Sum received on relinquishment of ‘right to sue’ is non-taxable capital receipt: ITAT

Sum received on relinquishment of 'right to sue' is non-taxable capital receipt: ITAT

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Sum received on relinquishment of ‘right to sue’ is non-taxable capital receipt: ITAT

a) Assessee-company entered into a development agreement by virtue of which a right in land was created in its favour by owner of land. Assessee’s case was that despite development agreement entered into by landlord, the landlord had decided to sell said land to other parties.
b) Assessee filed a suit in the Courts of law for specific performance of pre-emptive right to purchase the land. Later on, it received damages from the potential purchaser for relinquishment of ‘right to sue’ in the Courts of law for breach of development agreement.
c) Assessee claimed that ‘right to sue’ was a personal right which would not fall within sweep of definition of ‘capital asset’ under section 2(14), Consequently, damages received from potential purchaser were a non-taxable capital receipts.
d) Revenue rejected said claim and brought amount of damages as revenue receipts. Aggrieved-assessee filed the instant appeal before the ITAT.
The ITAT held in favour of assessee as under:
1) The essence of long list of judicial pronouncements cited by assessee was that section 6 of the Transfer of Property Act which uses the same expression ‘property of any kind’ in the context of transferability makes an exception in the case of a mere right to sue.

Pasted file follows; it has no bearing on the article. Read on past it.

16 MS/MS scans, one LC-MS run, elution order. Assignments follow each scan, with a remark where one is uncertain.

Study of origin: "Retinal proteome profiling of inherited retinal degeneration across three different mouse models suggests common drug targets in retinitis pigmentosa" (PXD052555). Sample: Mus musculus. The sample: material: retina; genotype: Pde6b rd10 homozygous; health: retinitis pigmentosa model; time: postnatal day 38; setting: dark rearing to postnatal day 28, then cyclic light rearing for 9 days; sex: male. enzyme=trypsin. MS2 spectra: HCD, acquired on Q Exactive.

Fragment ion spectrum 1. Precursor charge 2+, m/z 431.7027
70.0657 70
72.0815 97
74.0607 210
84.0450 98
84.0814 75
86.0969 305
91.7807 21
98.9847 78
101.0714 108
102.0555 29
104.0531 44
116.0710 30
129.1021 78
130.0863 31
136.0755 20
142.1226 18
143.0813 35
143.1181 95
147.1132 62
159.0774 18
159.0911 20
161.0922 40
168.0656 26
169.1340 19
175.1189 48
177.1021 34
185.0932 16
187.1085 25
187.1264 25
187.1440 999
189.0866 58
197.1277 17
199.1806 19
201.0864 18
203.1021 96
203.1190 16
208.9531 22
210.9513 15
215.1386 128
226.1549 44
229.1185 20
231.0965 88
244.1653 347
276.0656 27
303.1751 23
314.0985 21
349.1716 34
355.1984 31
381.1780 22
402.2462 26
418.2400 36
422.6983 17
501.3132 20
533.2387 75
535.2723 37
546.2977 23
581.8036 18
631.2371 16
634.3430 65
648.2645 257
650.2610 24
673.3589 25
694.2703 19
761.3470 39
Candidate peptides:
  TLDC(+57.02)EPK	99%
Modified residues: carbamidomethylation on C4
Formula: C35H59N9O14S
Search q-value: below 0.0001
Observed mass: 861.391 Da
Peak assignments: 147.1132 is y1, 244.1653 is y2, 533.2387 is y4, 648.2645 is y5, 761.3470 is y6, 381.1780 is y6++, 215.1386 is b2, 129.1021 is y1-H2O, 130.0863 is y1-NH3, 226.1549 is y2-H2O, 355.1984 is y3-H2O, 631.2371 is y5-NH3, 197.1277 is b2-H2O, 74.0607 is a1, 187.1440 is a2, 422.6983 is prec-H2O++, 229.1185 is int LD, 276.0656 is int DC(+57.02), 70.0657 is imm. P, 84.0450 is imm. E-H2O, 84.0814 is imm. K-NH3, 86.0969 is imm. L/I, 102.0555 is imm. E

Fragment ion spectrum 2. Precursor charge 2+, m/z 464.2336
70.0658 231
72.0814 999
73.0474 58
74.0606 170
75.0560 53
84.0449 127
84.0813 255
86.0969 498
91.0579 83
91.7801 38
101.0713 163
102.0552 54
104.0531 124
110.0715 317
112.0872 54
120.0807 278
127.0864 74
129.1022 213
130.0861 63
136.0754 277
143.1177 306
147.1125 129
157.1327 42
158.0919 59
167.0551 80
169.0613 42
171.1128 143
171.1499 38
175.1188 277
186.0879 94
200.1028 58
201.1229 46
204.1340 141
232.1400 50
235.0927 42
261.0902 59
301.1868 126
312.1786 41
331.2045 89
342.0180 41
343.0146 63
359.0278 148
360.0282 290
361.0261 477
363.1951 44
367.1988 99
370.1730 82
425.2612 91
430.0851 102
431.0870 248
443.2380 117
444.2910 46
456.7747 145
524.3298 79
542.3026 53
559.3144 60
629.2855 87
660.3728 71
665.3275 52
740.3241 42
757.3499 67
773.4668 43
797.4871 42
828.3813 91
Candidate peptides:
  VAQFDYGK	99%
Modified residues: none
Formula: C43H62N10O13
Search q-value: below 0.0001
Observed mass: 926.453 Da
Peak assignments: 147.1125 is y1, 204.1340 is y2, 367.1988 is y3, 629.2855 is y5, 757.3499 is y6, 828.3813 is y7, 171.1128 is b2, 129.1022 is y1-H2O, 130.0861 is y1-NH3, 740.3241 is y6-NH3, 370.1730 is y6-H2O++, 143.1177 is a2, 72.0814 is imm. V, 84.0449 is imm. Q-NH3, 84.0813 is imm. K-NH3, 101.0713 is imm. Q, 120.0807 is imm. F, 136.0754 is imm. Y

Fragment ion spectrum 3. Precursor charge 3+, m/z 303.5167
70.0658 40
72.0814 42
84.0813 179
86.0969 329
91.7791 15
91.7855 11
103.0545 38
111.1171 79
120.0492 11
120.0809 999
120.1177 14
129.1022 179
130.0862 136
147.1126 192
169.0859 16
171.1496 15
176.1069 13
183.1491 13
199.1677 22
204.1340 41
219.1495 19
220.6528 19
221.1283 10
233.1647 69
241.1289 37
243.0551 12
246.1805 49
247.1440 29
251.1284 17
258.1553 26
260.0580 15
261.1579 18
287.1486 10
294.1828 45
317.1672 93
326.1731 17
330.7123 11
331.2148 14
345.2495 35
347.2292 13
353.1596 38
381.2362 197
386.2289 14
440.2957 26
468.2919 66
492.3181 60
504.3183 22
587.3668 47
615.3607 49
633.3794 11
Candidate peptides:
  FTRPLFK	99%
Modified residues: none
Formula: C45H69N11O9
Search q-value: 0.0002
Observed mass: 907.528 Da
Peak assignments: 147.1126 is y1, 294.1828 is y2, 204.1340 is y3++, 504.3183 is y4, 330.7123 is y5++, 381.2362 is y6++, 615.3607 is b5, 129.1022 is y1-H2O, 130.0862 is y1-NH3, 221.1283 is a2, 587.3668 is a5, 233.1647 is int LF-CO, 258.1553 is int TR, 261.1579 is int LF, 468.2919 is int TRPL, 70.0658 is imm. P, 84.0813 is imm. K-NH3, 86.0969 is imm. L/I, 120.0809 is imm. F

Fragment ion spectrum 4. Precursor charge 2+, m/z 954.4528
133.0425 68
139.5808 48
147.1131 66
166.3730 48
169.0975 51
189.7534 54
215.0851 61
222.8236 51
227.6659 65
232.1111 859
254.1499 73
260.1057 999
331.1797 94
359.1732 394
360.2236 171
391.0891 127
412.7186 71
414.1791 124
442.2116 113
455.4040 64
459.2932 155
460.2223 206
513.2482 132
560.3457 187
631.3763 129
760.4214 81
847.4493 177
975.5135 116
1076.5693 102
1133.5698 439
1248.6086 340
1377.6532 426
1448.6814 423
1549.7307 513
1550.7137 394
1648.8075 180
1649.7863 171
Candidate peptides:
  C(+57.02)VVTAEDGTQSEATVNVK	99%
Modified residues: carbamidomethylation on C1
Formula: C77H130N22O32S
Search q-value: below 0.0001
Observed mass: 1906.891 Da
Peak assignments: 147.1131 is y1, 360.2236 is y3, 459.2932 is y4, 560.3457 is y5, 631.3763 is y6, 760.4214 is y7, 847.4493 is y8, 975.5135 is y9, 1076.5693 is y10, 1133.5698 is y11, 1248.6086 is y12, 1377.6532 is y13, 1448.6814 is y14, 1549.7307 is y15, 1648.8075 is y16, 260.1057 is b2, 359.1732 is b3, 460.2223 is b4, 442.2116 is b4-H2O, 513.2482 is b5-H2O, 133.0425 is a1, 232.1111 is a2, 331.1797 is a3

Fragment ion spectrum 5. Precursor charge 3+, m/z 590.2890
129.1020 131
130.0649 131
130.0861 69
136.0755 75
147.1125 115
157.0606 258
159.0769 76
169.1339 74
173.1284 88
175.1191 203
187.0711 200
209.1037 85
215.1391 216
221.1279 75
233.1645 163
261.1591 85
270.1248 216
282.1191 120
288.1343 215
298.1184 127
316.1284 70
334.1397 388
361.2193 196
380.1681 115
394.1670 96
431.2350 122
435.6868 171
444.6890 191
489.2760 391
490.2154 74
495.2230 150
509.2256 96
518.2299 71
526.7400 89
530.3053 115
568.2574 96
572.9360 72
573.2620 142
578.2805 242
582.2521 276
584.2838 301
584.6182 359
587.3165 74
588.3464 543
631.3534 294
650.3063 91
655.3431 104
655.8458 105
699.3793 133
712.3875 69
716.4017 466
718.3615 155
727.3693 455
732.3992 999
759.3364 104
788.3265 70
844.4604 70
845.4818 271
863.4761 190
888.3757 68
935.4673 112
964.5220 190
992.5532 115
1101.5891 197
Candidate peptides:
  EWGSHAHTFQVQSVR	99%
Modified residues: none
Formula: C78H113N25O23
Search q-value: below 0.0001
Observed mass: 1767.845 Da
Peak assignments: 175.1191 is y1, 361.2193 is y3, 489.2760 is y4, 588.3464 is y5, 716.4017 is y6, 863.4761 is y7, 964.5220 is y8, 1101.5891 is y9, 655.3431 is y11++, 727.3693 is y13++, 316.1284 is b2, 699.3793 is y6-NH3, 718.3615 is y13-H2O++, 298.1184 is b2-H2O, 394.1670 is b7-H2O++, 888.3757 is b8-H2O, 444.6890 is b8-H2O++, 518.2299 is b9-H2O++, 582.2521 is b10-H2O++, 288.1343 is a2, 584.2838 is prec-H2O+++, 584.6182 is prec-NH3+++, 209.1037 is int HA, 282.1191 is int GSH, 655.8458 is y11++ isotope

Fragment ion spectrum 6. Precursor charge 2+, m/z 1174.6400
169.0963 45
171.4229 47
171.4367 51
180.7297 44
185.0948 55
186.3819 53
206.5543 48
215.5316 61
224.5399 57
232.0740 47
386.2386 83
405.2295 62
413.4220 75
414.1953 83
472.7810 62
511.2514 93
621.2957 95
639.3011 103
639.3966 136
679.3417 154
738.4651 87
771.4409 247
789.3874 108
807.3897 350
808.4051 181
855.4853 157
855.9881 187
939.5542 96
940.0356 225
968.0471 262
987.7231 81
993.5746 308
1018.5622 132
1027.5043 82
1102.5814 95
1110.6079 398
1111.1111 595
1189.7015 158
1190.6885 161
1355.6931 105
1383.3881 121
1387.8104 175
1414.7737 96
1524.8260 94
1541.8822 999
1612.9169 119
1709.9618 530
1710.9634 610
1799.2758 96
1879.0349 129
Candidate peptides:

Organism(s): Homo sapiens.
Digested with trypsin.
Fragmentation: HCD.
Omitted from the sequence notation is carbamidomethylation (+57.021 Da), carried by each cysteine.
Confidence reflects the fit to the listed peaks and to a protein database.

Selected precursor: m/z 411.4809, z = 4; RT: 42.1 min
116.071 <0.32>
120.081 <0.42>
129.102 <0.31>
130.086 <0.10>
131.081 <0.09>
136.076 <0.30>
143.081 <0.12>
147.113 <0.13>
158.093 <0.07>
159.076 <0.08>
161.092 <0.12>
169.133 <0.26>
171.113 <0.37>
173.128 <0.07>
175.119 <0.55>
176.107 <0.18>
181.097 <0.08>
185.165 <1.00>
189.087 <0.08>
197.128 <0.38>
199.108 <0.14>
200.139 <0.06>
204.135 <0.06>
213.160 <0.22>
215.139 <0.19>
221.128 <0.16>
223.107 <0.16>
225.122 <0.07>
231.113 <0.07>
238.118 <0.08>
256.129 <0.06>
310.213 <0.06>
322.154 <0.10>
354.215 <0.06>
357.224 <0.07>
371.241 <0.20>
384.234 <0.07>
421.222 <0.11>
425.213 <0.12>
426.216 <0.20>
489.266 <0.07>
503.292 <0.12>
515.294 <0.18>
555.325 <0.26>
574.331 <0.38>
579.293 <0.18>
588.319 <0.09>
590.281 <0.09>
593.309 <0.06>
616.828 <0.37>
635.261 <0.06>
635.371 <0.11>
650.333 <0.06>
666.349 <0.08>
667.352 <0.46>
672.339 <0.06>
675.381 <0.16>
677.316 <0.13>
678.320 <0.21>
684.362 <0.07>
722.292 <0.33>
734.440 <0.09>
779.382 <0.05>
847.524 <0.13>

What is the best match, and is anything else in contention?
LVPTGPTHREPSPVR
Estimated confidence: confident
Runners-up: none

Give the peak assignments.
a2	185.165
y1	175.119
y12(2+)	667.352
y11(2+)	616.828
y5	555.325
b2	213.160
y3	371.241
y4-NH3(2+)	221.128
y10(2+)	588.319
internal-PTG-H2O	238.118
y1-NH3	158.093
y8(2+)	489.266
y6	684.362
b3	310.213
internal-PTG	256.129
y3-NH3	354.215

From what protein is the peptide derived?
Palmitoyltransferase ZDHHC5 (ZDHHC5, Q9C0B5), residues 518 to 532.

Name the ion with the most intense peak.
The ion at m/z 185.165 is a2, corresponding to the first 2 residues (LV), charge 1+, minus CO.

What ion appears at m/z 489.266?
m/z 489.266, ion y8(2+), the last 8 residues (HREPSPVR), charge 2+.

2) The decisions there under make it abundantly clear that the ‘right to sue’ for damages is not an actionable claim. It cannot be assigned. Transfer of such a right is opposed to public policy as it tantamounts to gambling in litigation.
3) Hence, such a ‘right to sue’ does not constitute a ‘capital asset ‘ which, in turn, has to be ‘an interest in property of any kind’. Despite the definition of expression ‘capital asset ‘ in the widest possible terms in Section 2(14), a right to a capital asset must fall within the expression ‘property of any kind’ subject to certain exclusions.
4) Not with standing widest import assigned to the term ‘property’ which signifies every possible interest which a person can hold and enjoy, the ‘ right to sue’ was a right in personam and such right could not certainly be transferred.
5) In order to attract the charge of tax on capital gains, the sine qua non is that the receipt must have originated in a ‘transfer ‘ within the meaning of section 45, read with section 2(47) of IT Act. In the absence of its transferability, damages received by assessee couldn’t be assessed as capital gains.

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